Becoming Worldly Saint by Michael Wittmer (Review)



Becoming Worldly Saints: Can You Serve Jesus and Still Enjoy Your Life? by Michael Wittmer is about enjoying the world God gives us. I found his book funny, readable, and thought-provoking. Michael Wittmer, a professor at Grand Rapids Theological Seminary, dates his work with cultural references from his youth. His point is consistent with his previous books. He offers thoughts about a new heavens and new earth (Revelations 21:1, 4). The popular concept of heaven is some other dimension that is purely spiritual. Professor Wittmer pushes back to redeem matter. His book is 188 pages, with discussion questions at the end. The chapters are short and informative. 

From Amazon, 
Do you feel the tension between the pleasures of earth and the purpose of heaven? You want to enjoy life in this world--the beauty of God's creation and the rich love of deep relationships with others--yet you wonder if you were made for more. You long to be radically committed to Jesus, but you're not sure what that means for your everyday life.

Michael Wittmer explains how to bring your human and Christian lives together. When you grasp God's story, you'll understand that not only is it possible to serve Jesus and still enjoy your life, but it's the only way you can.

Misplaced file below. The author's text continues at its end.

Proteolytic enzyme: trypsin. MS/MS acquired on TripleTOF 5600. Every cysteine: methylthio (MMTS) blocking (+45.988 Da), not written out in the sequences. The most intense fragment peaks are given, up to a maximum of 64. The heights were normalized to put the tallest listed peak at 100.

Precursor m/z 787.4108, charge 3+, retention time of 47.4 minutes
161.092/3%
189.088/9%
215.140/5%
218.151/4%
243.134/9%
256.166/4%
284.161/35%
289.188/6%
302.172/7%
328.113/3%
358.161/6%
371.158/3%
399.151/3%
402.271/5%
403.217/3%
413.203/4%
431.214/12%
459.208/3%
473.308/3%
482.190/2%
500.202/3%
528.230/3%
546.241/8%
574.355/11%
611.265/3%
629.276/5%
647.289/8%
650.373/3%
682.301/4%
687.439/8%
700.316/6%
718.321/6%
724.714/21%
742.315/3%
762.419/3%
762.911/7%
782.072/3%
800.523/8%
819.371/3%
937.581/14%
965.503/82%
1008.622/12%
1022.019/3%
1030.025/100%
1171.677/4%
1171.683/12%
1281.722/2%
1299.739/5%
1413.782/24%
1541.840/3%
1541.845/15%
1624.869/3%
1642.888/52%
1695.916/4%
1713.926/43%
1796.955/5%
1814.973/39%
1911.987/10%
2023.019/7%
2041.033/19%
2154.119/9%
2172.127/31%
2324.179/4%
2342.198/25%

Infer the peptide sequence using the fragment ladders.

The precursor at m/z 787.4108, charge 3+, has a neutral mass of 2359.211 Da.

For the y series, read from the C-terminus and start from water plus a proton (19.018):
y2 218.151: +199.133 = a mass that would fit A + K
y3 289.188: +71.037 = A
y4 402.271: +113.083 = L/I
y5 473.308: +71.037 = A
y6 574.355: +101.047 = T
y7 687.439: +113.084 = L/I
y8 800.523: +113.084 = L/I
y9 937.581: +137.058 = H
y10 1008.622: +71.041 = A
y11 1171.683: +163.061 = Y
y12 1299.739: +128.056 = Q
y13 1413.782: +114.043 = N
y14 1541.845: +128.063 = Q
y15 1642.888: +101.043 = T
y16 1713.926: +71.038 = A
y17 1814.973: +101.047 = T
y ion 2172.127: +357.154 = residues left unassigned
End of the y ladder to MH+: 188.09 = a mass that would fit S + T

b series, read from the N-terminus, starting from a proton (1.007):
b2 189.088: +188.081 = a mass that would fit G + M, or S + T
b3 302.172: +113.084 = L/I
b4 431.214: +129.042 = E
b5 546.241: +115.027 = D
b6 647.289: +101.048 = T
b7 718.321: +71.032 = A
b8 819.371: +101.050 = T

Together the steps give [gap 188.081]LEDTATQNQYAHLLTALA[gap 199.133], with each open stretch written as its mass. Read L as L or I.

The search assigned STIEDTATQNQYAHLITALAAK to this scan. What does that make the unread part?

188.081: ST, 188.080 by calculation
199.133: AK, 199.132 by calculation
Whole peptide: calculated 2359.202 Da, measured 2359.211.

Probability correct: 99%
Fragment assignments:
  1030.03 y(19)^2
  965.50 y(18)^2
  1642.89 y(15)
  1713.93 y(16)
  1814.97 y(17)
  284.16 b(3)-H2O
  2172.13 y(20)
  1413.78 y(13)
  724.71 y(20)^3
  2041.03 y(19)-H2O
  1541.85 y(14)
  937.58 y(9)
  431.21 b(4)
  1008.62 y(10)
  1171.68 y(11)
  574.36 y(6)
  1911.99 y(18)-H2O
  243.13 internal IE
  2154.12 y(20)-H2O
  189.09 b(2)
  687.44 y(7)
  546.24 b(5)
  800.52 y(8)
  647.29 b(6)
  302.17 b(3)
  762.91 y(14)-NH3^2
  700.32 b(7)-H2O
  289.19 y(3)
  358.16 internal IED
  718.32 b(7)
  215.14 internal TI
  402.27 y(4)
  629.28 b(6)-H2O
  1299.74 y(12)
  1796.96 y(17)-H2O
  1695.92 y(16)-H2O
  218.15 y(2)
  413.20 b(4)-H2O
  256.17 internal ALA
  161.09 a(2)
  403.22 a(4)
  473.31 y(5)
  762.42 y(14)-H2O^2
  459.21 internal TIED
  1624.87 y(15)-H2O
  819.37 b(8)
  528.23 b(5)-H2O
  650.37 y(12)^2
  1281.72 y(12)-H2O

Written in a devotional style that is theologically rich and biblically accurate, Becoming Worldly Saintshelps you understand who you are and why you are here. You can live with joy--free from false guilt--in a not-yet-redeemed world.


QUOTES: 

  • But rather than light a fuse and walk away, washing his hands of our sordid mess, God chose to enter our world and set things right. p. 22
  • From the moment we acquired object permanence, we sought out permanence in objects. p. 72
  • This entire book that you have in your hands attempts to help solve this problem, explaining how we may follow Jesus as Lord without falling in the trap of legalism. p.136
  • Our loathsome mutiny against God went viral and ravaged the rest of creation, which now groans  "in eager expectation for the children of God to be revealed." p. 141
  • God doesn't make junk, and he doesn't junk what he has made. Albert Wolters p. 159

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